Thailand has been working hard since the late 1990s to bring its infrastructure up to speed. In Bangkok, the most cosmopolitan city in Thailand, this push to improve infrastructure is embodied by the Bangkok MRT, or Mass Rapid Transit. In other words, the MRT is Bangkok's first subway.
The MRT was born in November 1996, but didn't really get started until well into 1997. One of the toughest challenges in Bangkok was figuring out how to build stable, large, underground structures in soil that is low-lying and water-logged. However, the resourceful civil engineers managed to solve these issues, and in 2004 Thailand's King Bhumibol and Queen Sirikit officially opened the Blue Line, the MRT's first line. Currently, close to 200,000 people per day use the Bangkok MRT.
Only One Line
The Bangkok MRT has begun modestly, operating only one line – the Blue Line. At present, the line runs from Bang Sue in the north to Hua Lamphong in the south. The Mass Rapid Transit Authority (MRTA) has plans to extend the northern end of the line as far as Tha Phra, and to extend the southern end of the line to Lak Song. Construction on these extensions should begin in 2013.
Additional plans call for an Orange Line, a Yellow Line, and a Pink Line. Plans for a Brown Line were recently cancelled, while construction on a Purple Line is currently underway.
Stops that Will Interest Visitors
Despite only having one line – much smaller than what many westerners, especially Brits, may be used to -- the Bangkok MRT is still far from useless. Here's a look at a few of the stops that visitors to Bangkok will want to know about:
- Kamphaeng Phet station: This station provides easy access to the Chatuchak weekend market, the largest outdoor market in Thailand. With over 5,000 stalls on thirty-five acres, the market draws 200,000 – 300,000 visitors each day it's open (most stalls are only open on the weekend). The Chatuchak market is a great place to find clothing, Thai crafts, religious items, collectibles, and food.
- Chatuchak Park station: From this station, visitors can connect with the Sukhumvit Line, part of the system of elevated trains that covers much of Bangkok. The Sukhumvit Line runs north and east.
- Phahon Yothin station: Shoppers will want to stop at this station to visit Central Plaza Lat Phrao and Union Mall. Central Plaza is a huge, seven-floor mall that also houses a convention centre. Union Mall is even bigger at eight stories, and is considerably newer than the aging Central Plaza.
- Lat Phrao station: From here, visitors can find a park and ride service to Don Mueang International Airport.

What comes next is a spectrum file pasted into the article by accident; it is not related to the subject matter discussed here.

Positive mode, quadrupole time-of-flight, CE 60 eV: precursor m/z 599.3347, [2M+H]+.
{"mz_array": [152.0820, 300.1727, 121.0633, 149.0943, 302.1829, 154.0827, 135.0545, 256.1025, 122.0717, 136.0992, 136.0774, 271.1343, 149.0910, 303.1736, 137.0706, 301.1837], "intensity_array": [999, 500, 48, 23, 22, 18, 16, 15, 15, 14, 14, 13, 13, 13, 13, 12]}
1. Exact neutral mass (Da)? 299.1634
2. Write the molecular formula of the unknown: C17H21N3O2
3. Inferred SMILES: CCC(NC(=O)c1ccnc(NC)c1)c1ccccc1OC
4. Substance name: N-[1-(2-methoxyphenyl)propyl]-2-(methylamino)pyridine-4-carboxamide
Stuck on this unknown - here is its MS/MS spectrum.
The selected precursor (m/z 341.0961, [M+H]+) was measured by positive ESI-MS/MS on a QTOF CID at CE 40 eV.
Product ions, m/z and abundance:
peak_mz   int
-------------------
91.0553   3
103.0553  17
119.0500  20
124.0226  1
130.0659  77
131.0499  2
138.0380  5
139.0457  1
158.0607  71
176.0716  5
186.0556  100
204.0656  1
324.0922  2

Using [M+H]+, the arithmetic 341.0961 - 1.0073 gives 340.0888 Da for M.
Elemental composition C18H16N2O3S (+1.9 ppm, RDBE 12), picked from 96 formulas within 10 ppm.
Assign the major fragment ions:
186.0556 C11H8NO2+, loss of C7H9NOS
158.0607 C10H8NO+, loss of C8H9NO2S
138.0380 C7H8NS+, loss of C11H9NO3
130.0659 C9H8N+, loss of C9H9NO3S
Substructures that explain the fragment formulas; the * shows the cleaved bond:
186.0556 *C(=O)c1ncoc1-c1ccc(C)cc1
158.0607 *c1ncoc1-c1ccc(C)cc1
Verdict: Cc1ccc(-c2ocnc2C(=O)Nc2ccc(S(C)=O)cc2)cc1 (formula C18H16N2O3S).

- Ratchadaphisek station: This district is one of Bangkok's tourist hot-spots. Filled with hotels, museums, and pubs, the Blue Line makes getting in and out of the Ratchada area much easier than before.
- Phra Ram 9 station: This station is close to Fortune Town, a new, large mall especially famous for its selection of electronics.
- Sam Yan station: At the Sam Yan station, visitors will find Chamchuri Square and the Snake Farm operated by the Thai Red Cross. Chamchuri Square is a high-rise just recently completed in 2008 that contains commercial offices, residences, and a shopping mall. The mall, promotionally referred to as the “Edutainment Gateway”, covers more than 20,000 square metres. It features bookstores, a handful of service and retail shops, as well as an exhibition centre of Thailand's National Science Museum. If “edutainment” is too tame for you, go visit the Snake Farm. Since many Thais die each year from poisonous snake bites, the Snake Farm, which is administered by the Red Cross, raises snakes in order to harvest their venom and create antidotes. Dedicated to the world's most venomous snakes, the farm contains cobras, vipers, and many other lethal snakes. Visitors can watch snake shows, witness the extraction of venom, attend lectures, or visit the Snake Farm museum.
A More than Fair Fare
At only 16 – 41 Thai Baht (£0.32 - £0.83), getting to must-see destinations in Bangkok has never been easier or cheaper for the average tourist. Although the MRT did suffer one accident in 2005, no one was seriously injured and the MRTA has spent time improving the way they train their drivers. In short, the MRT is a cheap, eco-friendly, and safe way to get to some of Bangkok's most interesting destinations.